Picture books about siblings

Thanks for joining my “Mommy and Me” Book Club. I hope you’re enjoying my ongoing “stay in bed and read” series. See my previous post on The Immortalists for a book summary and “quotable quotes”.

As you’re reading The Immortalists by Chloe Benjamin in bed (or in your favorite armchair), feel free to share these picture books with your children.

For every “mommy book” read, I’ll suggest a “me book” for your children with a similar theme. It is my hope that this “Mommy and Me” book club is a fun activity for you and your children.

5 Picture Books About Siblings

Owl Babies

1. Owl Babies (1992) | Martin Waddell

This book is a favorite of my son’s and of mine because it celebrates the bond between siblings. Three owl babies reassure one another as they wait for mommy to come home. This book reminds readers you can count on your siblings when life gets a little scary. (Age Range:  3-7 years)

What Brothers Do Best

2. What Brothers Do Best (2012) | Laura Numeroff

My son received this book when he became a big brother. Brothers can do amazing things like push you on a swing, teach you how to swim, and make music with you. This book honors brothers and all the ordinary and extraordinary things they can do. (Age Range:  2-4 years)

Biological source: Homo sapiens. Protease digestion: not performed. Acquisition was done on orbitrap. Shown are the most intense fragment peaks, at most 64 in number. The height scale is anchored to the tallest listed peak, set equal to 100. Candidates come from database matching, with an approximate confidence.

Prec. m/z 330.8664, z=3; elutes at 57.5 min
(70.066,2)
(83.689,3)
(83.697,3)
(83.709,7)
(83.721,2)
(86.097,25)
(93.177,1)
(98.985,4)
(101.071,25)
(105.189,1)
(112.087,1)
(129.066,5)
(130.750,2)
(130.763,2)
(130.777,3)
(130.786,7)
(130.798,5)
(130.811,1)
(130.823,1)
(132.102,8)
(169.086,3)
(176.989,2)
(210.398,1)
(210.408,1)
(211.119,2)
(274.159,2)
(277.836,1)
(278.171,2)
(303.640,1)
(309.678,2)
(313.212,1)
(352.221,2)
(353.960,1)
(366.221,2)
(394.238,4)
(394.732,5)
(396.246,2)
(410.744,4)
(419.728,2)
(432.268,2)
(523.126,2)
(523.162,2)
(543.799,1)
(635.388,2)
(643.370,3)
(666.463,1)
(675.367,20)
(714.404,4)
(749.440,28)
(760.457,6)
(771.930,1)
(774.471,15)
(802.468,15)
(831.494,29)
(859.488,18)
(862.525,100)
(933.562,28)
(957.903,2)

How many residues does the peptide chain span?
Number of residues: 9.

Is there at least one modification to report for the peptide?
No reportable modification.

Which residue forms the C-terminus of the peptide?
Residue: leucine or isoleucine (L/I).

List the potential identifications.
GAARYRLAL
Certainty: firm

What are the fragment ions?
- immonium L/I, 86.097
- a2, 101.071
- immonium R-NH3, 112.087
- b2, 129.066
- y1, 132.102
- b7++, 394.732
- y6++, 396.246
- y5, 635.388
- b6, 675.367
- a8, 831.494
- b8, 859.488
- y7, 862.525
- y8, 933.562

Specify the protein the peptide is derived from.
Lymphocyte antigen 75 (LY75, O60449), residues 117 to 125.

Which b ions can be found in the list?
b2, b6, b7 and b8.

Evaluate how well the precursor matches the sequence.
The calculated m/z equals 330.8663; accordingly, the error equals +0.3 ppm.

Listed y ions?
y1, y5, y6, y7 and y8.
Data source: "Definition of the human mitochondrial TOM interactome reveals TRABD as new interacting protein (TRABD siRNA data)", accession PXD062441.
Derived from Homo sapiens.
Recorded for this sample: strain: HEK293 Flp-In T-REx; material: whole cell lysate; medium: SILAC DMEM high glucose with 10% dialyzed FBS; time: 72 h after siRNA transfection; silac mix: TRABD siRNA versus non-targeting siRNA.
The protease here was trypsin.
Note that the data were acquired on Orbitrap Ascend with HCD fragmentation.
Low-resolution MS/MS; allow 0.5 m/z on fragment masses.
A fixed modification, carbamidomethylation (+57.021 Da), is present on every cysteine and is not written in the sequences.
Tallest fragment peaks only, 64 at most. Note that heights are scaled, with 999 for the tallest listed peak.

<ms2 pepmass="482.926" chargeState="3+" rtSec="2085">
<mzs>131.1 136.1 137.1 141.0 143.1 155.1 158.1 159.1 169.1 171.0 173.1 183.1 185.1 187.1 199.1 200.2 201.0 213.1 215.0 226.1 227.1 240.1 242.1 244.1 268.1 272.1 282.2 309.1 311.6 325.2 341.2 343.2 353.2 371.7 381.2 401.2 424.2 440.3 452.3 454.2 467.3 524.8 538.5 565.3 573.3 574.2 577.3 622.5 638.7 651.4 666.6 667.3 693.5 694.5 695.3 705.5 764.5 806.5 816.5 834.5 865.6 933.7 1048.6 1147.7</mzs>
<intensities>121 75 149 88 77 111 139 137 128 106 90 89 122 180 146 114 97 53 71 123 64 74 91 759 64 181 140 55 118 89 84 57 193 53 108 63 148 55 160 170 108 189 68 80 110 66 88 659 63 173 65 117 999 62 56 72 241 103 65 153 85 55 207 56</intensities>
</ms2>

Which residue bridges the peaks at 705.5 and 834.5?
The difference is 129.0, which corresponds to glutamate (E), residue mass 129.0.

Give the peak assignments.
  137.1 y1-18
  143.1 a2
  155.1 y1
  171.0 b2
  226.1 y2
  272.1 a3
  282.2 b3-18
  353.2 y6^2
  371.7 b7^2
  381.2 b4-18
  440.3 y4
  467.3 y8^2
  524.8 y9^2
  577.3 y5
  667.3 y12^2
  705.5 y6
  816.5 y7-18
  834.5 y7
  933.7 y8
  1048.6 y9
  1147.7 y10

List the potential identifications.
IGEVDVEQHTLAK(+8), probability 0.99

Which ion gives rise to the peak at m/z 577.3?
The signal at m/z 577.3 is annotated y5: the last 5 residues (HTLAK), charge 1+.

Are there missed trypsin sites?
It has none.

I Am a Big Brother!

3. I Am a Big Brother (2015) | Caroline Jayne Church

This is another book my son was given when his little sister was born. (We’re also big fans of Church’s Ten Tiny Toes.) A little baby boy is set on becoming the very best big brother ever. This book describes the excitement a child feels when a new baby joins the family. (Age Range:  2-4 years)

Chloe

4. Chloe (2012) | Peter McCarty

Middle bunny-child Chloe treasures imaginative pretend play with her twenty brothers and sisters. But everything changes when Dad brings home another “sibling”, a TV! This book reminds us how important family time is, without the electronics. (Age Range:  2-6 years)

Tallulah's Solo

5. Tallulah’s Solo (2012) | Marilyn Singer

A follow-up to Tallulah’s Tutu (2011), there’s a new boy in the ballet corps, Beckett, Tallulah’s little brother. At first she’s proud, but then Tallulah’s less than enthused when Beckett spends class time picking his nose and shuffling around in his ballet slippers. This book is a worthwhile read as it teaches a valuable lesson. (Age Range:  4-8 years)

A Final Thought – From the Pillow

You can get along fine in life without siblings. But not using them as a resource is regrettable.

So share books with your children that model healthy and happy sibling interactions. Life is filled with darkness and difficulty. So why not navigate life’s sometimes daunting path with one of your first companions and champions?

What other picture books would you add the list?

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